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 No-Rise Yeast Dough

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Number of posts : 37
Registration date : 2009-04-05

PostSubject: No-Rise Yeast Dough   Sat Nov 07, 2009 8:16 pm

Got this recipe from some friends and they loved it! One used it to make bread in loaf pans and turned out great! Another made hamburger buns and pizza crust out it. Experiment with it and see what you can do with it!

No-Rise Yeast Dough

Mix and let sit for 15 minutes:
1 tbsp yeast
1/2 c. warm water
1 tbsp sugar

1/2 c. oil
2 c. sour milk* or buttermilk
1/2 c. sugar (or less)
1/2 tsp soda
5 tsp baking powder
1 tsp salt
5 to 6 cups flour

* To make sour milk, add 1 tbsp white vinegar for each cup milk, let stand 10 minutes until it clabbers.

Add flour until you've got a shaggy, kneadable mass, turn it out onto a floured board and start kneading. Add flour as needed until the dough is springy and not-quite-sticky. For a big batch of dough some days this will be five cups, some days it will be six and a half.

Use immediately (bake at 375) or store in an air-tight container in the fridge. This dough does NOT require a rise time; strictly form-and-bake. Pinch off pieces, fry and glaze (see glazing recipe below) or make into cinnamon rolls. (You can add 1/2 tsp each of pumpkin pie spice, almond and butter flavoring for a lovely flavor.)

For savory dough purposes, decrease second addition of sugar to 1/2 tbsp and add 1 tsp salt. Good for rolls and pizza dough, you can make it into breadsticks, hot pockets and a cheesy bread.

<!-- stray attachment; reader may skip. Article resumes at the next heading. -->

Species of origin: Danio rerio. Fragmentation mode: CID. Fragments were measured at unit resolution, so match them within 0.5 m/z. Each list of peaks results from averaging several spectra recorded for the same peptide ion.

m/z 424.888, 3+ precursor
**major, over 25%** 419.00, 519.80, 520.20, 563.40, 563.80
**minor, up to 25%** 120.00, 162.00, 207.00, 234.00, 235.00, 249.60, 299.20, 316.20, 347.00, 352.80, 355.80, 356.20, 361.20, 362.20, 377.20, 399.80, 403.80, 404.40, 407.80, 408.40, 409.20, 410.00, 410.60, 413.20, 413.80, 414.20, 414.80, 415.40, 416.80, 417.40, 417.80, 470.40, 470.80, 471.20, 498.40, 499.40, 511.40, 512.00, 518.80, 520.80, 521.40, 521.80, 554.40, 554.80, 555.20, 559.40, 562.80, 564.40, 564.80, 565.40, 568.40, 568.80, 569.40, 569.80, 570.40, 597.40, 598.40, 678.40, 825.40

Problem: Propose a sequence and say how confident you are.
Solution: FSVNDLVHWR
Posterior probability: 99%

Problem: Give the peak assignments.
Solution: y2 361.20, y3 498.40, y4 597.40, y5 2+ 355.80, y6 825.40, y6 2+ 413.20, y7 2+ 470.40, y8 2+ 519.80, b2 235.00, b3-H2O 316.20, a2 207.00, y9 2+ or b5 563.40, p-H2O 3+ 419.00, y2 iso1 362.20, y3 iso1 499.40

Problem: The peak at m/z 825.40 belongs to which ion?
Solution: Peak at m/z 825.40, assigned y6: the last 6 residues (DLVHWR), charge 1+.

As soon as the dough is mixed, you can put them in freezer-weight ziploc bags (sandwich size). When you take them out to thaw, place the frozen lump of dough into a bowl and cover it with plastic wrap so it doesn't dry out. Six months is the longest some had them in the freezer; and they were absolutely fine. Don't try to thaw the dough in the ziploc bag because it will "grow" out of the busted bag pretty quickly. If you’re making herb rolls, etc., add the fresh herbs after thawing the dough, not before freezing.
The more you work with this dough, the more perfect it seems. For you bakers out there, this is a very elastic dough. It doesn't roll well no matter how much you let it rest; work it like a pizza dough, spin it, pull it, stretch it but don't bother trying to roll it.

Glaze Icing

1/2 c. powdered sugar
1 tbsp cornstarch
1/2 tsp vanilla
1 tbsp boiling water.

Whisk and glaze. Doesn't make much icing, might need to triple it. Glazing is easiest done by removing donut holes from hot fat with slotted spoon and dropping them directly into the glaze. Spoon to coat and remove to platter to cool.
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Number of posts : 12
Registration date : 2009-10-24

PostSubject: Recipes   Sun Nov 08, 2009 9:22 pm

Thanks for all the recipes, LittleDeb! I have never heard of no-rise bread dough,
but I will be sure to try it, as I usually don't think ahead enough to allow
time to make and rise it. This way I don't have to plan ahead so much!

The Almost Hamberger Helper looks good, too. I like to invent new ways
of making things, so I will probably use it to make some new experimental
suppers, following your guides.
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